One day on the phone almost a year ago, Clay C. (a regular contributor here at Vinyl Pulse) and I batted around this question – “What artist would you most like to see ‘do vinyl’?” Merely raising the question had each of us immediately naming artists of whom the other had not heard, and led to many happy hours of discovery for us both. Clay first proposed we turned the question into a reader’s poll project. Both of us thought that any single person’s selection of artists would likely be too idiosyncratic, too personal. VP agreed to participate, and this poll is the combined effort of Clay and the VP editorial staff. Of course we hadn’t really considered the labor involved … so after an absurdly long period of gestation, we’re finally ready to get this project rolling. Before reviewing the process of selecting artists for the poll, here’s a brief summary of what’s about to go down.
For the next two weeks, VP will present one artist each weekday – ten artists in all. We’ll provide you with a short bio/profile where possible (usually copied directly from the artists’ websites), some samples of their art, and a link to more of their work. We tried to select samples that are reasonably representative of each artist’s broader body of work, but we do strongly encourage you to check out the links – not only to cast an informed vote, but because we think you’ll be very pleasantly surprised by all of the superb work out there – we certainly were.
After all ten artists have been profiled, we’ll start the poll. The question which will be presented to you is: “Which of these ten artists would you most like to see work in vinyl?” We are not asking you to select any specific piece you’d like to see realized in 3D … the question is intended more to find which artist’s style, which overall aesthetic sensibility, you’d like to see tried out in art toys.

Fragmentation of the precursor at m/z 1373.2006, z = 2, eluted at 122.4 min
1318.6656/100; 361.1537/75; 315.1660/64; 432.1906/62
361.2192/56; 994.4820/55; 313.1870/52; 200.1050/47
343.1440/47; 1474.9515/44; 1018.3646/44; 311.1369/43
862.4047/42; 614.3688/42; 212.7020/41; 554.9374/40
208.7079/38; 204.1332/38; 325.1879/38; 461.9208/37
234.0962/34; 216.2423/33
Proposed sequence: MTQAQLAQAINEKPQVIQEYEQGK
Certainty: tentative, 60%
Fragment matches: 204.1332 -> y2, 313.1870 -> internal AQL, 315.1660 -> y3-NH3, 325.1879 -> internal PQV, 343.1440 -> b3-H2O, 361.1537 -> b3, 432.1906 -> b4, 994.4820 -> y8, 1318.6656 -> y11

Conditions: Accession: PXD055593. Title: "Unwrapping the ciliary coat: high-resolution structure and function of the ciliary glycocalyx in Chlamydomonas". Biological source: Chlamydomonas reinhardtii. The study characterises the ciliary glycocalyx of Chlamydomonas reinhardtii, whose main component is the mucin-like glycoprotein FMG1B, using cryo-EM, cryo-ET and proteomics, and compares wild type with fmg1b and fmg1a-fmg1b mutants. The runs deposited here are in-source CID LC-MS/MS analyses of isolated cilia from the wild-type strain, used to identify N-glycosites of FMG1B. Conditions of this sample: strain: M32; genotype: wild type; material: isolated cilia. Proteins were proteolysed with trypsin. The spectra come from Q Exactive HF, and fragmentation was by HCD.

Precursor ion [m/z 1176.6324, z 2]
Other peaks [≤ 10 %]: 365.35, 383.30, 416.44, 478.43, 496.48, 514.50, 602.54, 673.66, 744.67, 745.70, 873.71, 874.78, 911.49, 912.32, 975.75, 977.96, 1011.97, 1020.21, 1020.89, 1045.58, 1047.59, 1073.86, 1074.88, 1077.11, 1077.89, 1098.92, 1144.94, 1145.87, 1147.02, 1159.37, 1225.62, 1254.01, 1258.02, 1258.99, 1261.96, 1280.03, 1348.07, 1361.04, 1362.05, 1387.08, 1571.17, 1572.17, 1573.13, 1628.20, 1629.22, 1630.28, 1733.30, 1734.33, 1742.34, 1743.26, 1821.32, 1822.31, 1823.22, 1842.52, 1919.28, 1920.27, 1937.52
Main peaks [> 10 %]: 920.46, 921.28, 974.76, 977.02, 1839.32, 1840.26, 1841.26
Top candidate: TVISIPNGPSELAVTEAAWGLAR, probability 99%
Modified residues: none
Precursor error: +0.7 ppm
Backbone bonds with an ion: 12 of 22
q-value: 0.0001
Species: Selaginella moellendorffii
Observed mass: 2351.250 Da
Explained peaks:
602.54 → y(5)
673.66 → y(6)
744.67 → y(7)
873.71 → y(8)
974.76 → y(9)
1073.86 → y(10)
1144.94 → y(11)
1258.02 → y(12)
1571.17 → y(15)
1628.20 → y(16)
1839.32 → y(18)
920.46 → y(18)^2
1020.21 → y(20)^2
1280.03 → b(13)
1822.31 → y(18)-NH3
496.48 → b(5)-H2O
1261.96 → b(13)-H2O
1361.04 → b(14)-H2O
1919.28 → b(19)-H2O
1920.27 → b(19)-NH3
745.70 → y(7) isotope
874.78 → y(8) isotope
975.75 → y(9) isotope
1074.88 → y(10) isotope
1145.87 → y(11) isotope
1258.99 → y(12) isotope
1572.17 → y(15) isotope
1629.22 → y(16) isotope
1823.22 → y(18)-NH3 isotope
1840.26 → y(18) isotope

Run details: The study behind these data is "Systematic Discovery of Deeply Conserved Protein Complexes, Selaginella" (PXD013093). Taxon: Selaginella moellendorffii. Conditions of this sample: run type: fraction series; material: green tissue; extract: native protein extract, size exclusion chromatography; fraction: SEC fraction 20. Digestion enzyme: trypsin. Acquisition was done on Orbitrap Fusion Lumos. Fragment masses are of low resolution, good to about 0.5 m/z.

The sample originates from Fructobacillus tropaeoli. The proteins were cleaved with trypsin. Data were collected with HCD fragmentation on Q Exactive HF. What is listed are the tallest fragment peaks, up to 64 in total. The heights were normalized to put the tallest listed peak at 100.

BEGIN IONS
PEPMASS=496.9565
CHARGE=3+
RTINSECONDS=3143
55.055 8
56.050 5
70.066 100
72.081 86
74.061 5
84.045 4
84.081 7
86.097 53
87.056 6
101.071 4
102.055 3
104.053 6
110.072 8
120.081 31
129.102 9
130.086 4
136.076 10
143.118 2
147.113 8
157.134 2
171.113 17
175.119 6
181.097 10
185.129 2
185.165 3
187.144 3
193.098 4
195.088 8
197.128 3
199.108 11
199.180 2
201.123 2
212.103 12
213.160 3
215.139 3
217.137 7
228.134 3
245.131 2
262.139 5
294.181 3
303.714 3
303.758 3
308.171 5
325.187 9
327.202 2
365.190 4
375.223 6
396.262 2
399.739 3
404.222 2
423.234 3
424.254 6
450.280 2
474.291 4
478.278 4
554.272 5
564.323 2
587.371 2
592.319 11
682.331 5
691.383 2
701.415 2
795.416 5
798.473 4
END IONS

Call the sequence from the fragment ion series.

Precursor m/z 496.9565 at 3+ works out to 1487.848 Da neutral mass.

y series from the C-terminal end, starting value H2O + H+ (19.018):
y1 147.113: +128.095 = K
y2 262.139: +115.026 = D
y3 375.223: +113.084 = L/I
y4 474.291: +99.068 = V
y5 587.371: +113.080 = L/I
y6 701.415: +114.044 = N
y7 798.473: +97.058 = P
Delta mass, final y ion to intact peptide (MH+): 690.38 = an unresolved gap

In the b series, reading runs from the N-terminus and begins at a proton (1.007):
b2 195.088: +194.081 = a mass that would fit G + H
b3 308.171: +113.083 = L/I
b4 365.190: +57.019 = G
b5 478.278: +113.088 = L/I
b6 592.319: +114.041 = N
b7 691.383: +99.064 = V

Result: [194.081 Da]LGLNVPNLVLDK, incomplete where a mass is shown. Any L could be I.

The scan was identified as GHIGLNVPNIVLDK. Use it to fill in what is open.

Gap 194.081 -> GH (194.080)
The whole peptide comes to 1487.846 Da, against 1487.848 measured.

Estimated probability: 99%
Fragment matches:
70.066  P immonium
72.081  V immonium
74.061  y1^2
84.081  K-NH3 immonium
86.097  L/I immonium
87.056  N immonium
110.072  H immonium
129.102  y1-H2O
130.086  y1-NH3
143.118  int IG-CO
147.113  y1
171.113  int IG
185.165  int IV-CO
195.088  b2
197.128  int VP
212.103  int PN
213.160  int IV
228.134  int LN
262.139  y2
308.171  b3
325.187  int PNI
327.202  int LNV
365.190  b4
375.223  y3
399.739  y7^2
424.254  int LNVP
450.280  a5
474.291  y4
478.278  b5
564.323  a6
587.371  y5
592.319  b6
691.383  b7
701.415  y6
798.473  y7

Now the process of crafting the poll, primarily of selecting the artists for inclusion. This was not without its own unexpected difficulties.
First, we had to decide – “For whom are we doing this? Is it for the artists, to gain them some exposure and maybe even some consideration from the vinyl manufacturers? Is it for the manufacturers, to help them gauge the tastes of their clientele?” Ultimately however, we decided that our audience in doing this were you, the Vinyl Pulse readers – to expose the VP readership to these artists, some of whom may be unfamiliar, and to allow the readers to provide feedback on what they would like to see. Answering this broad question of our goal led to some more pragmatic decisions —
We have excluded artists who:
- Are not living. (Although another poll some day among deceased masters might be fun – Bosch and Picasso and Durer and … !)
- Have already done substantial work in vinyl. This was a bitch of a rule to apply – Where and how do you draw this line? We ended up including, for example, Kristian Olson while excluding Scott Musgrove. This rule still eliminated a lot of artists we’d love to see more vinyl from, like Scott Musgrove and Glenn Barr.